The DeHavilland Blog

Friday, September 29, 2006

Is money the answer?

I was reading PEN's newsblast last week, a summary of reports and articles regarding education (an excellent resource, by the way - well worth subscribing to), and something struck me odd about the first few entries. And then I caught on:

And it believes the quest for educational excellence means that more money has to be spent on public schools -- to reduce class size, attract better teachers, modernize school infrastructure, provide more preschool and afterschool programs, and help lagging schools meet NCLB requirements.

The piecemeal, underfunded initiatives that exist at present are inadequate to the need. We need a national, systemic, adequately funded program to develop the capacities of our teaching corps.

Strengthening opportunity requires greater, and more effective, investments in education, especially for America’s youngest children.

Sensing a theme here?

I can certainly appreciate a desire for more resources. But it does seem as if every solution proposed for fixing or improving public education requires massive amounts of new funding. I don't see that as happening, for two reasons:

First, more money has historically not made an impact on student achievement. According to the US Department of Education, education spending has increased from $4,479 per student in 1971 to $8,745 per student in 2001 (and yes, that's in inflation-adjusted dollars). In that same time frame, NAEP scores among 12th graders - the end result of our education system - have essentially stood still: from 1971 to 1999, reading scores have gone from 285 to 288; math scores have gone from 304 to 308; and science scores have gone from 290 to 295. So we have almost doubled our spending per student and seen virtually no return on that investment. This makes it extremely difficult to make a case for new funding.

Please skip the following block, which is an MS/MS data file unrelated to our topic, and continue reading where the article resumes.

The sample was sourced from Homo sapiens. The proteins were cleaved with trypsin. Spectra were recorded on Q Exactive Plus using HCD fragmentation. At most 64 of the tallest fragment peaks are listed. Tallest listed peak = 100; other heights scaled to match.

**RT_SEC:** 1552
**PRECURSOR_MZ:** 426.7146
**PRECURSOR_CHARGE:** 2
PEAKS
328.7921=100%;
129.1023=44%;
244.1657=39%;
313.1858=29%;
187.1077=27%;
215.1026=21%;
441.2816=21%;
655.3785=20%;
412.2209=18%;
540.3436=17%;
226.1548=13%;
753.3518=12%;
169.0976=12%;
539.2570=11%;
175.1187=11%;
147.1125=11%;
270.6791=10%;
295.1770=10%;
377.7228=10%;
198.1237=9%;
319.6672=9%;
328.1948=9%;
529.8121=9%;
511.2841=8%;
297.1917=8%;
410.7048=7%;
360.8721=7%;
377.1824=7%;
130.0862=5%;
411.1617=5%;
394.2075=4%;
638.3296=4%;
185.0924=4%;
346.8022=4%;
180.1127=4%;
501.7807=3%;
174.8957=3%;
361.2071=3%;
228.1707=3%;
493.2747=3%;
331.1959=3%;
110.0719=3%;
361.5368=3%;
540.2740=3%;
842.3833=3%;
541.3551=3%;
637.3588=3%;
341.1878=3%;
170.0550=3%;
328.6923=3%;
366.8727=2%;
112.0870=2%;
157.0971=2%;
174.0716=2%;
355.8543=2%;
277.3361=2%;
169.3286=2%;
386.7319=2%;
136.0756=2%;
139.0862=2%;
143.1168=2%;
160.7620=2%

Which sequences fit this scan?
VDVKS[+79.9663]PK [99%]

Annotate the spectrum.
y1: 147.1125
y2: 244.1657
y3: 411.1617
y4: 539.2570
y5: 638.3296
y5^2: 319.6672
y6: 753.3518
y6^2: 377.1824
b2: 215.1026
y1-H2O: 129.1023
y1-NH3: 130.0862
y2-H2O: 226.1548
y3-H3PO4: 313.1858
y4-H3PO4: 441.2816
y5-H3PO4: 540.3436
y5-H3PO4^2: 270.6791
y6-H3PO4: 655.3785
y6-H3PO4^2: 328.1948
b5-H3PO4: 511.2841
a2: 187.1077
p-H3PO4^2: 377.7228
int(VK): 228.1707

Second, as Andrew Rotherham of Education Sector (also known as The EduWonk) has observed, we're not likely to see large increases in education funding in the future. The public is getting older, with fewer ties to public education (and therefore less incentive to approve new funding); the fiscal situation at the federal and state level (deficits and an appetite for tax cuts) makes significant new spending unlikely; and shifts away from once-powerful coalitions has weakened the opportunity for political action.

Given that there is no historical correlation between per-student spending and student achievement, coupled with the shifting demographic/political landscape, it's unrealistic to think that waves of new funding are going to wash over us.

We can therefore choose one of two paths:

  • Continue proposing reforms that require major new spending, secure in the knowledge that they will never happen.
  • Find ways to change education that have little to no capital requirements, or that redirect ineffective current spending to more productive ends.

One makes you a martyr; the other makes you a reformer. Which will you choose?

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